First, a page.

This July’s mean temperature was 0.1 degrees warmer than the previous July record holders that occurred in 2015, 2011, and 2009, according to NASA’s study.

The National Oceanic & Atmospheric Administration confirmed July’s status as the heat pacesetter for all months on Aug. 17.

NOAA said that July 2016 was 1.57 degrees Fahrenheit warmer than the average 20th century July and 0.11 degrees Fahrenheit above the previous record-holding month of July 2015.

That continued a decades-long trend for the month of the year that is the peak of summer in the northern hemisphere.

“July 2016 marks the 40th consecutive July with temperatures at least nominally above the 20th century average,” NOAA’s National Centers for Environmental Information said in a summary of the July temperature data. “July 1976 was the last time July global land and ocean temperatures were below average.”

The trend is not limited to every year’s July.

A new record for the warmest month of its kind has been set in each of the past ten months, according to NASA, dating back to October 2015.

NOAA pegged the hot streak at 15 record-setting months in a row.

The disparity is the result of differing methodologies used by the two agencies.

For the year of 2016 through the end of July, NOAA found that mean worldwide temperatures were 1.85 degrees Fahrenheit above the 20th century average.

The next-hottest January-July period came in 2014, when the average was 0.34 degrees F below this year’s measurement.

Both agencies use meteorological stations around the world to obtain air temperature data and ship- and buoy-based instruments to measure sea surface temperature. Antarctic research stations are also used to gather the data that underlies their monthly global temperature analysis reports.

January was hottest on record, 9th month in a row to set warmth record

February 21, 2016 Leave a comment

January continued a streak of hotter-than-average months, according to the National Oceanic & Atmospheric Administration, going into the record books as the hottest January since climate records have been kept and continuing a recent streak of consecutive warmest monthly temperature benchmarks.

According to the National Centers of Environmental Information, a bureau of NOAA, the worldwide average atmosphere and ocean surface temperature was 1.04 degrees Celsius above the 2oth century average. That is the second-highest deviation from the global norm ever recorded in 137 years of record-keeping, trailing only December 2015.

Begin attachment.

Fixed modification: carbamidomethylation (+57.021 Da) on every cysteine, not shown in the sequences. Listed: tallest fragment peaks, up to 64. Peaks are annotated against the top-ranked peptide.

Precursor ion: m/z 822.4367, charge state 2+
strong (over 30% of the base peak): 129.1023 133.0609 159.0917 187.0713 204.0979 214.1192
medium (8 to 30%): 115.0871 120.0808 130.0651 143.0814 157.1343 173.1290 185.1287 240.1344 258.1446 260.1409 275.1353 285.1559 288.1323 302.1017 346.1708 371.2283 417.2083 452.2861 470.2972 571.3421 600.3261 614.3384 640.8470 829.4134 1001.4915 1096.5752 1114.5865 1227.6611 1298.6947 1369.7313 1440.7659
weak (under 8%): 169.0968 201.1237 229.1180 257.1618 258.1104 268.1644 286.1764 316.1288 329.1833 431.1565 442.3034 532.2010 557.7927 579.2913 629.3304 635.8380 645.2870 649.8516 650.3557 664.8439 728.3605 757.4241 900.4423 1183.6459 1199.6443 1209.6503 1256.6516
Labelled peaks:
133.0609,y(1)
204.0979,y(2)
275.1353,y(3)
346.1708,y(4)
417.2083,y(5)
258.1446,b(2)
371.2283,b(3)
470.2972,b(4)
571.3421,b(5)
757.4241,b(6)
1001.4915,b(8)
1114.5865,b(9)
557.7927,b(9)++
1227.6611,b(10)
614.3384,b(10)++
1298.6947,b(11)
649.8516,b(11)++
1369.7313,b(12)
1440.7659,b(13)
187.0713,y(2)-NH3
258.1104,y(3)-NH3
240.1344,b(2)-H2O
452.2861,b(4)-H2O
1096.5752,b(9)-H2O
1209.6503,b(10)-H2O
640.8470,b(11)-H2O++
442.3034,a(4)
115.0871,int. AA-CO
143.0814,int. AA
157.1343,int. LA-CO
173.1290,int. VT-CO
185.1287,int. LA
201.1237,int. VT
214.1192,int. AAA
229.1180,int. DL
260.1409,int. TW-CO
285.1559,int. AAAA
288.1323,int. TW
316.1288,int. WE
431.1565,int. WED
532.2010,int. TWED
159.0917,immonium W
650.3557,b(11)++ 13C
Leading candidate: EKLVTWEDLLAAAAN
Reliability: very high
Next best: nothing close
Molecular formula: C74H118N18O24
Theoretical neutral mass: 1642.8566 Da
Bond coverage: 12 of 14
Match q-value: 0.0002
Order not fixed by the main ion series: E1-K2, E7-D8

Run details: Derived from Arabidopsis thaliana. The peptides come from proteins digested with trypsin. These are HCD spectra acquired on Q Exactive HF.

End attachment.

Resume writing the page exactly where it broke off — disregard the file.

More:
NASA’s Goddard Institute for Space Studies released data last week indicating that January represented the greatest departure from the global average atmosphere and ocean surface temperature, with the worldwide measurement reaching 1.13 degrees above the global average of the last century.

Jan. 2016 temperatures
This graphic shows worldwide air and sea surface temperatures in January 2016. Courtesy NASA Goddard Institute for Space Studies.

The record-breaking warmth was especially pronounced in the Arctic, where temperatures above 75 degrees north latitude were 7 degrees Celsius above average and temperatures. That would explain the report released last week by the National Snow & Ice Data Center, which indicated that January’s Arctic ice pack is lower than it has been in any January in recorded history. The NSIDC data shows that January’s Arctic ice pack was more than a million square kilometers less than the 1981-2010 average.

January 2016 Arctic ice cover
This graphic shows the Arctic ice cover in January 2016 – 13.53 million square kilometers. The magenta-colored line shows the median January ice cover between 1981-2010; the black cross marks the geographic North Pole. Graphic courtesy National Snow & Ice Data Center.

The NOAA report indicated that Sub-Saharan Africa, most of South America, the Middle East, and southwestern Asia also experienced significant warmth last month. Some areas experienced anomalous rainfall, particularly the United Kingdom, Ireland, some parts of western Europe, New Zealand, parts of Brazil and southern South America, and parts of China. Others were abnormally dry. Those areas included parts of Mexico and northern South America, some areas in Australia, portions of Asia, and a small part of northwestern Africa.

January was also the ninth consecutive month in which the record for highest average monthly air and sea surface temperature has been broken, according to NOAA.

1976 was the last year in which Earth experienced a January that was colder than average.